Outside of Mount Ida, Arkansas, 1899
Bryce Billings pulled on the reins, bringing his large gelding, Midnight, to a stop. He sat tall in his saddle and nudged his old worn Stetson back a bit so he could get a good look at his herd of horses grazing in his pasture. As he looked from animal to animal, he was satisfied, even proud, of what he saw. He’d made the decision to start breeding, raising, and breaking horses a little over two years ago, and was very happy with his progress thus far.
He saw a need for more horses in his area, and knew he was capable of breeding and raising horses. He also knew he had land he wasn’t using for his farming operation. Farms in this area were generally small enough for a single family. If a family had sons big enough to help with the farming operations, they used all their available land, but without sons to help, they usually had bigger pastures than necessary, as a way of making use of all their land.
Bryce’s farm was a little different. He had more land than most farmers, because he was willing to take the land that went partway up the mountainside. Although he knew it wouldn’t be usable for growing crops, it would be suitable for pasturing cattle or horses. When he saw the shortage of horses and how difficult it was to find a good horse for a fair price, that land instantly came to mind. He loved horses and working with them, and knew with a good breeding program, within a couple years he would be able to help fill that shortage.
The only thing stopping him was time. He had to do what he needed to survive and make a living. In this area that involved raising corn and hay to feed your horses and a few cattle, including a milk cow to provide milk for drinking, cheese and butter. It also involved raising sorghum, as it wasn’t at all unusual in this area for a meal to consist of biscuits and sorghum. A farmer also needed to raise a crop to sell for cash, which was usually cotton. A few chickens were also nice to have, as they provided eggs and occasional meat.
As with most farmers around there, most of the meat for his table came from hunting and fishing. Wild game was plentiful enough, and there were also a couple smaller branches of the Ouachita River running through his property which contained a good supply of fish. The only problem was finding the time to go hunting or fishing. Being single, that meant he also had to take care of the house and do the cooking and laundry duties. It took a lot of time to raise the crops and harvest them, milk the cow or cows, and care for the other cattle, horses and chickens. Even if he did have the land to raise horses, he lacked the time.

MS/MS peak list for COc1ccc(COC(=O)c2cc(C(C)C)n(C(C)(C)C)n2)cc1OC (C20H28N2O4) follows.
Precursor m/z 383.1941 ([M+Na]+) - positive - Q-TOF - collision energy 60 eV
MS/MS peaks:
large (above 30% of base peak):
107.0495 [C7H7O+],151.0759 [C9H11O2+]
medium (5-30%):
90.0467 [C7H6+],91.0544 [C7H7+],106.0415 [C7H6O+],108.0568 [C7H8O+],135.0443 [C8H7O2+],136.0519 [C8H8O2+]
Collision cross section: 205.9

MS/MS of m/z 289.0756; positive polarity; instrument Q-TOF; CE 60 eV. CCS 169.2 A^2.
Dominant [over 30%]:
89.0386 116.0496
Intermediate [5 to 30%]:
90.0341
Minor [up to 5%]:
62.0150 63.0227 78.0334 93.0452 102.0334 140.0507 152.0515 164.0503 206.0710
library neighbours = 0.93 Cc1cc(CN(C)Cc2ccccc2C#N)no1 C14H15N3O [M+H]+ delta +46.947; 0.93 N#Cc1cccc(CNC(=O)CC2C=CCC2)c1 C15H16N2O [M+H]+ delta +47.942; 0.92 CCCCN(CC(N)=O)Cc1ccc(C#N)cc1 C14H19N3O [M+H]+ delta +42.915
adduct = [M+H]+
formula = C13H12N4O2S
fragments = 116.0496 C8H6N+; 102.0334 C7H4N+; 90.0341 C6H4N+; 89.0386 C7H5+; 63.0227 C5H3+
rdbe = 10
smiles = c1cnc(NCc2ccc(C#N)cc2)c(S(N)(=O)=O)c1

Or he did, until a couple years ago, when he met Wendel Jackson. Remembering back to that day brought a little smile to his face. He’d gone into Mount Ida to pick up some supplies he’d been needing. While he was at Ben Morgan’s general store a young man came in and gave Ben some coins. “She said to thank you and to put this on her account, Mr. Morgan.”
“Thank you, Wendel, and I keep telling you, you can call me Ben. Everyone else in town does.” The young man nodded with a smile.
“I’ll put that on your account. You’ve got a few deliveries on there now, so when you need something, come on in.”
“Thank you, Mr. Morgan. I’ll be in soon, and I appreciate the opportunity you’ve given me.” The young man turned and left.
Bryce looked around to be sure no one else was in the store before approaching Ben. “I don’t believe I’ve seen him around here before, but he seems like a good young man.”
“He is new here, he does in fact seem like a good young man, and I worry about him.” Bryce cocked his head, obviously interested. “He and his parents were part of a wagon train going through. Unfortunately, a couple people contracted this influenza that’s going around, and it spread throughout the wagon train. His parents both got it, and they both died; one on a Monday, and the other the next day. The wagon train wouldn’t allow him to travel on with them. He’s only fifteen, and they didn’t think he’d be able to keep up with everything he’d need to do to continue on, or what he’d do once they reached their destination. But above all, they were afraid he would be getting the influenza as well, and would pass it on to others.”